To start with a key point, the actual games in Rusty's Real Deal Baseball are window dressing for Nintendo's rather quirky interpretation of the free-to-play microtransaction craze. A collection of ten baseball-themed minigames start out at $4.00 each, but players are encouraged to haggle with the eponymous middle-aged dog Rusty to get the real-world prices down as much as possible. It's not exactly the future of digital distribution, but Rusty combines this unique retailing approach with surprisingly deep baseball gameplay for an experience that's at least worth a few bucks. How many bucks is up to you.
Rusty's Real Deal Baseball is free to download, but you can't get very far without spending any money. You start out with a free demo of the batting minigame "Bat & Switch," which lets you play its first six small challenges (out of 50). You can unlock one more six-challenge demo after playing for a while, but you'll have to pay for everything else.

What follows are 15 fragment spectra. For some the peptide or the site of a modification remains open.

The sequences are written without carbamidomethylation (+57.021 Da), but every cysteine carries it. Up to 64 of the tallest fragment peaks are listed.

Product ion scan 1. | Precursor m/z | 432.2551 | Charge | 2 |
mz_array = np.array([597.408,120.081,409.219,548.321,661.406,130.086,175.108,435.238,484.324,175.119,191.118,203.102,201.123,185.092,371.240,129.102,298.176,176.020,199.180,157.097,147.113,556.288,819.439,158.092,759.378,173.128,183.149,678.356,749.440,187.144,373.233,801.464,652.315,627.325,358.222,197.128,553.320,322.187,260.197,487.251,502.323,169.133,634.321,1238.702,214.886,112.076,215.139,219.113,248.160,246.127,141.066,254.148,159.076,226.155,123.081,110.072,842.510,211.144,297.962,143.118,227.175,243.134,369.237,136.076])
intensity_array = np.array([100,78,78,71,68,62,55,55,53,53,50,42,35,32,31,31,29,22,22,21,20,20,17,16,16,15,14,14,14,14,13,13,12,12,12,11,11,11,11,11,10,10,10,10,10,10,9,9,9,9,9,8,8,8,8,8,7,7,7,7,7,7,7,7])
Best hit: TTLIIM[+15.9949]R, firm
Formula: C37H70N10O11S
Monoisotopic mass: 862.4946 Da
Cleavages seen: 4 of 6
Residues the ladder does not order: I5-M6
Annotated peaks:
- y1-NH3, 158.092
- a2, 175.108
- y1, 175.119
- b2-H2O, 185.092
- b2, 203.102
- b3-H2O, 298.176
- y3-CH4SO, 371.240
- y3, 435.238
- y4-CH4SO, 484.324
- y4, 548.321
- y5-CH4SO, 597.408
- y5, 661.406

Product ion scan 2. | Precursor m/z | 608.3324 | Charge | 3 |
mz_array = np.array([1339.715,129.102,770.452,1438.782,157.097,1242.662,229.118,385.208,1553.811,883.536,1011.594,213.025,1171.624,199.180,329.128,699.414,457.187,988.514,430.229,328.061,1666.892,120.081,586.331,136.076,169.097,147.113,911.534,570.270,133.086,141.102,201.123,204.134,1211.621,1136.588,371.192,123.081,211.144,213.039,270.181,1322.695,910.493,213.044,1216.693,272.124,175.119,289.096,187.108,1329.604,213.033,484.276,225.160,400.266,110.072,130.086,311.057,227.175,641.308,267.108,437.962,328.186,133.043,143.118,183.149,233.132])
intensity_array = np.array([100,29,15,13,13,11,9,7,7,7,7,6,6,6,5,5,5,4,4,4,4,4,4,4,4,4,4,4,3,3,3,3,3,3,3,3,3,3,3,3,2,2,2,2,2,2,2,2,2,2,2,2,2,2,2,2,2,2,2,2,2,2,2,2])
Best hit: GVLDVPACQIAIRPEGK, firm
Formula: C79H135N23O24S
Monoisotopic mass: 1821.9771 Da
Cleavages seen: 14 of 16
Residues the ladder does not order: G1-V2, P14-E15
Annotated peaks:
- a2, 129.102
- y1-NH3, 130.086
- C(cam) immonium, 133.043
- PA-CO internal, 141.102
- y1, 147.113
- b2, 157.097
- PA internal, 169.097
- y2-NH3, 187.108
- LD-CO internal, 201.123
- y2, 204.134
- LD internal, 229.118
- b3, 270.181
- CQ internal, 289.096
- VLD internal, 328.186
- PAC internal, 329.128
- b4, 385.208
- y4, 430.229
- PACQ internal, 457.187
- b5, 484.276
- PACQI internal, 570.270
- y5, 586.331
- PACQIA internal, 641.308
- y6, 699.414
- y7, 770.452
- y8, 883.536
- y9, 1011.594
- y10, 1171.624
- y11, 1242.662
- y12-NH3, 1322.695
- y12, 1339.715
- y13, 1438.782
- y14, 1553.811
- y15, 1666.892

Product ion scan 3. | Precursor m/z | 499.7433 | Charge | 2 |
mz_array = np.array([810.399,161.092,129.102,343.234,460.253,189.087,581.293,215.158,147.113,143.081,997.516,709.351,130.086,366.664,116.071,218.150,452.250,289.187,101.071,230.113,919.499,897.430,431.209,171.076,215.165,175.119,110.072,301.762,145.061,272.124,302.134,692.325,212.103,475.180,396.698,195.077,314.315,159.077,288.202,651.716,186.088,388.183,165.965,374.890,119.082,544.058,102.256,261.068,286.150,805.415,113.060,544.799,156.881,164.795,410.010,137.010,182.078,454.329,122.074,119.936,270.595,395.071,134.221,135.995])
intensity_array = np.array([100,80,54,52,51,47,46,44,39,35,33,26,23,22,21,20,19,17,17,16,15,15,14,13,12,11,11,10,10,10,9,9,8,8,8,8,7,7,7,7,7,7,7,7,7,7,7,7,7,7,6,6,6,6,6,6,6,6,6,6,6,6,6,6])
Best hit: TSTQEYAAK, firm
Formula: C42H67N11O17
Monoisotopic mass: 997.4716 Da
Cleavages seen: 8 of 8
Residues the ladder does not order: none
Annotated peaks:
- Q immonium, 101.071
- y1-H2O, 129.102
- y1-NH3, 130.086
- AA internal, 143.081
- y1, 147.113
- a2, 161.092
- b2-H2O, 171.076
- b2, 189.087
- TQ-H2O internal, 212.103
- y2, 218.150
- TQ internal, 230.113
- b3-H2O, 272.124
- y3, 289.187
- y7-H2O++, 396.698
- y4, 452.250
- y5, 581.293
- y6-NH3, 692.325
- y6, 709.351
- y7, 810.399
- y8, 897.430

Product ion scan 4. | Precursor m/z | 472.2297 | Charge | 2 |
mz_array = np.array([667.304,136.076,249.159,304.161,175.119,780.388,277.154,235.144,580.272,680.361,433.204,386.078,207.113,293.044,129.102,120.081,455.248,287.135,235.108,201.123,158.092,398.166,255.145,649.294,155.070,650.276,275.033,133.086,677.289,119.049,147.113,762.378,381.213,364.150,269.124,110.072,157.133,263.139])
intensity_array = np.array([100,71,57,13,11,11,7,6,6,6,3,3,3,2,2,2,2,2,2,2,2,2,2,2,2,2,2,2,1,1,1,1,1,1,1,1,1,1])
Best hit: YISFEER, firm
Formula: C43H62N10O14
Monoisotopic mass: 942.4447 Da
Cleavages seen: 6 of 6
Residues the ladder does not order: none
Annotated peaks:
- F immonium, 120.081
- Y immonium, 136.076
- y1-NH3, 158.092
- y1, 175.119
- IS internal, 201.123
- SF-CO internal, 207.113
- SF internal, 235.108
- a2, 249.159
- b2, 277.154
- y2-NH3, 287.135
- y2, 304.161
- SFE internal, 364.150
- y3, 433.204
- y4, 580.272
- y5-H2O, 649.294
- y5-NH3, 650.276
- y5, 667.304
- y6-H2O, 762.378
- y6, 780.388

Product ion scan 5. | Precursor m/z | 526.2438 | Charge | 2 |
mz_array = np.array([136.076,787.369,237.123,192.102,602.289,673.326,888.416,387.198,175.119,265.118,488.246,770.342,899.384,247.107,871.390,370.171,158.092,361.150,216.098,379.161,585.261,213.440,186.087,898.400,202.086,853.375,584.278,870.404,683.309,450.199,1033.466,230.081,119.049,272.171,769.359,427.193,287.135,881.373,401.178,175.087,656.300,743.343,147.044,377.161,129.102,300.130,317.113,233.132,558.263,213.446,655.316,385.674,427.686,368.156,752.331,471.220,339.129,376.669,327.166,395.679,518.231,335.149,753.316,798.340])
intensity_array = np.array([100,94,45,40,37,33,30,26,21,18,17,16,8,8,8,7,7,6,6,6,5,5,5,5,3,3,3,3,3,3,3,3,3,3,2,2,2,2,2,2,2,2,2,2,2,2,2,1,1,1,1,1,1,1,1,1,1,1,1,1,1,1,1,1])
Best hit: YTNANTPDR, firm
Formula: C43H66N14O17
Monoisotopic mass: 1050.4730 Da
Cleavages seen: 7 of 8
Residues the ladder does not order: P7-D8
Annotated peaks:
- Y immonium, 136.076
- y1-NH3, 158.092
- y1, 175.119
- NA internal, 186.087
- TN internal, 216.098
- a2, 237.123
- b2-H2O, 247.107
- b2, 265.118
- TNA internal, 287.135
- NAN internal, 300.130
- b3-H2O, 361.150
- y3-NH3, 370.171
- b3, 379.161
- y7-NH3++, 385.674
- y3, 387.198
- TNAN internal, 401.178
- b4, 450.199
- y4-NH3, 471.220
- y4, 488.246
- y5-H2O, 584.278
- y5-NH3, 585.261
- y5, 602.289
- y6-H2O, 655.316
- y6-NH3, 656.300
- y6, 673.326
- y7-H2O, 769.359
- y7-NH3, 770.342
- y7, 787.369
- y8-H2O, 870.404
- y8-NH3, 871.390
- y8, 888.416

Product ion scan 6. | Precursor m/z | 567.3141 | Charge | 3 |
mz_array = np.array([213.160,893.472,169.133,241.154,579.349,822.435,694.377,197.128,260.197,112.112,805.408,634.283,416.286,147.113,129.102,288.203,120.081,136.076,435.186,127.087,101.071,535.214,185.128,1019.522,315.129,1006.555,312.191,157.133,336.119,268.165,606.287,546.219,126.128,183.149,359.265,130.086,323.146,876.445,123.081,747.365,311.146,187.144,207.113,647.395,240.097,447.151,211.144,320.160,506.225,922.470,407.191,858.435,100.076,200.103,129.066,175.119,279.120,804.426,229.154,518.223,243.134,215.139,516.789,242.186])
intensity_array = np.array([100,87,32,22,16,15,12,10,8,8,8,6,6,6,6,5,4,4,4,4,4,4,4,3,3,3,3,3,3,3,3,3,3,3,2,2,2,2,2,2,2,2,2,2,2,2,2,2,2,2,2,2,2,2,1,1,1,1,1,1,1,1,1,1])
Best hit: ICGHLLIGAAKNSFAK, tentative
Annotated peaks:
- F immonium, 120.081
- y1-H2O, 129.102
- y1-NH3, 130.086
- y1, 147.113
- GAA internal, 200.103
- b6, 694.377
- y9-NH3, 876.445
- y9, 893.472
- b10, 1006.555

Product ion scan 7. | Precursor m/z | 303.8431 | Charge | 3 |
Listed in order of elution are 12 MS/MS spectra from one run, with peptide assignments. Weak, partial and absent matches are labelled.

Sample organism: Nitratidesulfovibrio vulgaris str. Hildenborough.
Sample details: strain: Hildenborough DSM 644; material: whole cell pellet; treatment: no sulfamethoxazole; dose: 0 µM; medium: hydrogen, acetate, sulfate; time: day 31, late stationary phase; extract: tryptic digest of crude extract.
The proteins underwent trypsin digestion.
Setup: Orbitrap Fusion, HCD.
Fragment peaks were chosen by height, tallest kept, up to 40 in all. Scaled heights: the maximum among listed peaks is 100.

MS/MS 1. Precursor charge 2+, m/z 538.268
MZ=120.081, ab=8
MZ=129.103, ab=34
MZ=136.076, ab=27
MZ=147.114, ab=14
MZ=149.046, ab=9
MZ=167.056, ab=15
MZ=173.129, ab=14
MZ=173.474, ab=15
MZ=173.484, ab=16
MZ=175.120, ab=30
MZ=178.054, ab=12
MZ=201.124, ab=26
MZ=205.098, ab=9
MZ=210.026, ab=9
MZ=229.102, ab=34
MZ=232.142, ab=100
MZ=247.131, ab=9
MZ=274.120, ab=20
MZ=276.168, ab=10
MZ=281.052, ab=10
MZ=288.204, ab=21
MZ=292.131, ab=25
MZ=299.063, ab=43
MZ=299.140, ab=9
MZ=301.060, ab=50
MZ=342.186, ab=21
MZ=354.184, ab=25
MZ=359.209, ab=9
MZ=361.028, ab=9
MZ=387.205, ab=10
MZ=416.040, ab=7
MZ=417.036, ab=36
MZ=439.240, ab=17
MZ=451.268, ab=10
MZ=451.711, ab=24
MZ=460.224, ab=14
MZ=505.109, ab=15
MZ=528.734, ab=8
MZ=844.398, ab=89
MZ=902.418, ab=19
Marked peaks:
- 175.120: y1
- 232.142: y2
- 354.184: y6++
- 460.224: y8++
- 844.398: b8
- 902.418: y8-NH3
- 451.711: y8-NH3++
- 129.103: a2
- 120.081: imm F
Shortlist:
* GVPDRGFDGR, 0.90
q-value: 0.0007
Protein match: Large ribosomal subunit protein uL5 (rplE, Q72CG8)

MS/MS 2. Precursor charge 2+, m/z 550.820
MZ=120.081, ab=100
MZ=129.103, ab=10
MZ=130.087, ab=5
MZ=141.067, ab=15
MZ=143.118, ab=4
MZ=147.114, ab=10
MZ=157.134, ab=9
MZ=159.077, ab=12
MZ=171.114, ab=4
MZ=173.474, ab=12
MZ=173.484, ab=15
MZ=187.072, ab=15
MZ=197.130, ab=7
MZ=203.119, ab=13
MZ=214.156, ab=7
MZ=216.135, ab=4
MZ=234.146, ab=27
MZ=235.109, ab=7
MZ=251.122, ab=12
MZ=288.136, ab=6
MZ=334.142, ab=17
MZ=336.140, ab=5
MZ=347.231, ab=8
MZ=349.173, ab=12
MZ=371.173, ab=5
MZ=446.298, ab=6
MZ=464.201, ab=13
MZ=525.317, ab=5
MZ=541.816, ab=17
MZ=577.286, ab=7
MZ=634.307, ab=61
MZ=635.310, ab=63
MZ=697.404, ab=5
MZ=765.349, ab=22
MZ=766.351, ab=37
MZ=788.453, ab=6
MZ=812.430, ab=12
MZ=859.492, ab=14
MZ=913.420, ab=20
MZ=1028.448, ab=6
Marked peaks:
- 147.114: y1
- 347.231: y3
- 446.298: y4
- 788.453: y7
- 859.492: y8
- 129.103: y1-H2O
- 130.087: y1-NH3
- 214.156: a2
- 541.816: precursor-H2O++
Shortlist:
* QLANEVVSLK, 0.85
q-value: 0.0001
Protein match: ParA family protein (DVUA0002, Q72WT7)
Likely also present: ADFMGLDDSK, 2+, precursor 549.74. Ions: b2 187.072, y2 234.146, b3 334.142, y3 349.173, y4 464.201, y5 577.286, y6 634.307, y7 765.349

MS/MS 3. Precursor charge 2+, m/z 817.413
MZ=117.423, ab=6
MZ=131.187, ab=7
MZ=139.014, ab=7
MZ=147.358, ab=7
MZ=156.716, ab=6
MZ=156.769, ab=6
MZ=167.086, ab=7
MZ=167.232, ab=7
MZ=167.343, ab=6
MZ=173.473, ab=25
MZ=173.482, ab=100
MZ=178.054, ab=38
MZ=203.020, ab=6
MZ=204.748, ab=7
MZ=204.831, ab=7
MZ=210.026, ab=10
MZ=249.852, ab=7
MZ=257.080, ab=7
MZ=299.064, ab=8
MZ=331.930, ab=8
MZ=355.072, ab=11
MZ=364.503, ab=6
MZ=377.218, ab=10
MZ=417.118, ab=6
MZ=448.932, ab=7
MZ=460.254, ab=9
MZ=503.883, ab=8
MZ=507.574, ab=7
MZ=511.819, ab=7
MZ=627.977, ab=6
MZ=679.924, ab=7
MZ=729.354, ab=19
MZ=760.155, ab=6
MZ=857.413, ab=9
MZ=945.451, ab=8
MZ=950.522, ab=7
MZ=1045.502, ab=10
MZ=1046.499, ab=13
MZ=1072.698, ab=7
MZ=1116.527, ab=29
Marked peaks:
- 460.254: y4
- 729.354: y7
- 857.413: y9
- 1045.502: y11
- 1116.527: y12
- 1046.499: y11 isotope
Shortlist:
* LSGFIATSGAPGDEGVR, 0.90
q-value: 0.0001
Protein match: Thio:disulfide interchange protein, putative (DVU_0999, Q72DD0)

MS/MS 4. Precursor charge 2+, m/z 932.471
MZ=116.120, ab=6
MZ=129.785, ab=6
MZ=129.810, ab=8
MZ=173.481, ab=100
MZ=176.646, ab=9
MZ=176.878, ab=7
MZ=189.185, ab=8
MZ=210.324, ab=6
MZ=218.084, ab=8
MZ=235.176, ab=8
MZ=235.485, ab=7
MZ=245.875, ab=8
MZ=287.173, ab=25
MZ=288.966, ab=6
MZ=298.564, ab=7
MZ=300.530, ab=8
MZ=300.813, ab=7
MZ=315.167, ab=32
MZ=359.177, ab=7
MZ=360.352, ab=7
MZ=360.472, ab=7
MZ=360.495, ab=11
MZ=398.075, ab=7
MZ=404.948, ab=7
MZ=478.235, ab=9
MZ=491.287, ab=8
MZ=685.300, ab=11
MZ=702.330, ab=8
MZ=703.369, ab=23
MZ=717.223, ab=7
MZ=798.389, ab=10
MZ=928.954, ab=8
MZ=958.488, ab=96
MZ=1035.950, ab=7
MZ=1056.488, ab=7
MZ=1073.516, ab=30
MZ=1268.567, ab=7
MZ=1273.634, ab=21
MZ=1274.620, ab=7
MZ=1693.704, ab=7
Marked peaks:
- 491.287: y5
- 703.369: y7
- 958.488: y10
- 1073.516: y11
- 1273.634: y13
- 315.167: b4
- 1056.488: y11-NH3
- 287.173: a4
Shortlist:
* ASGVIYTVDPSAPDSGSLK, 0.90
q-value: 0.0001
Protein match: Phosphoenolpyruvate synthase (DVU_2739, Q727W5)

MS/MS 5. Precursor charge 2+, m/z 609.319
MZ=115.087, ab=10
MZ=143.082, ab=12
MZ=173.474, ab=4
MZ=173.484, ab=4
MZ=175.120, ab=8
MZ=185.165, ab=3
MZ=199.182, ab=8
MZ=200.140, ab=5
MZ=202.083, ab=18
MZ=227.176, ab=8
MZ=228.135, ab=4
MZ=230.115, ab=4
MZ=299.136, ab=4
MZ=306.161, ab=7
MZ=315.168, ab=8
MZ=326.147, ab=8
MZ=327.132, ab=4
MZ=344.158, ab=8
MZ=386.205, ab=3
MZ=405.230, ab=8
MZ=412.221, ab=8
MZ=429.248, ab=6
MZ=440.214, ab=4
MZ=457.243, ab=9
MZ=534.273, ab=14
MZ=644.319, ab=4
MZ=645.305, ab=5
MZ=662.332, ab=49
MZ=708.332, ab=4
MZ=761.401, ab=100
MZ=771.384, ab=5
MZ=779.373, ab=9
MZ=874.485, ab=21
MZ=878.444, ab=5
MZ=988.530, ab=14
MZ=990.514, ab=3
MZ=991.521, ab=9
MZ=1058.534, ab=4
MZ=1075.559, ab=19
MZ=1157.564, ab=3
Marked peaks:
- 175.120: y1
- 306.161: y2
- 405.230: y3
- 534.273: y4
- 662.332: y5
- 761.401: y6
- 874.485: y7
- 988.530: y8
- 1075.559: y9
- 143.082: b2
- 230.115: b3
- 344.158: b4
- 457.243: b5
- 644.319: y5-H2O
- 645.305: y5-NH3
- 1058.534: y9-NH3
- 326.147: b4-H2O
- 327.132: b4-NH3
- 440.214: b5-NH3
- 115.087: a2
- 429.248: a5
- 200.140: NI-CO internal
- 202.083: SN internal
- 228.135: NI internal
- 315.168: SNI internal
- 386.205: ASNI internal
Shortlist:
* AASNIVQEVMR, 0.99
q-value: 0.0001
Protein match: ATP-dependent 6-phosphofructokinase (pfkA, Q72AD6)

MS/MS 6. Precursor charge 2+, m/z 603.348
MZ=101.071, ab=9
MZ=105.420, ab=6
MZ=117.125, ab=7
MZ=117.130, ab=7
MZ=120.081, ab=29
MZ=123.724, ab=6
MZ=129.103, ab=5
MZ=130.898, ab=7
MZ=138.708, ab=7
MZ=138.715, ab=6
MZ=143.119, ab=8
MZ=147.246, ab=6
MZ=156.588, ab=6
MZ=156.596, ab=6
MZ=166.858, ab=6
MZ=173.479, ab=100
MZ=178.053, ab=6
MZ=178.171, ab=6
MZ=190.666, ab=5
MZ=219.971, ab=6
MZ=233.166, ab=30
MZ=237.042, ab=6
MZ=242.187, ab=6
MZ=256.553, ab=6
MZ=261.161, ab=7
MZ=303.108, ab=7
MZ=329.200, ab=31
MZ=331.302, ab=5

The haggling mechanics are easy to understand. When you play the minigames you earn items like donuts and nose hair trimmers that you can use as bartering chips with Rusty to get his prices down. The items are plentiful and easy to obtain, and one of Rusty's children even tells you when you've reached the predetermined lowest possible price for each minigame. Of course, a predetermined lowest price is the downfall of haggling with a computer character, but there's not really any other way Nintendo could've approached this idea unless it actually wanted to give games away for free; the lowest price ranges from $1-2 for each of the minigames. If you were to purchase all ten at full price, Rusty's Real Deal Baseball would add up to $40, but with all the haggling you can get your total for all ten down to $16. Since Rusty and his children are so helpful in this negotiating mechanic, it's hard to imagine many people wouldn't get down to the $16 price point.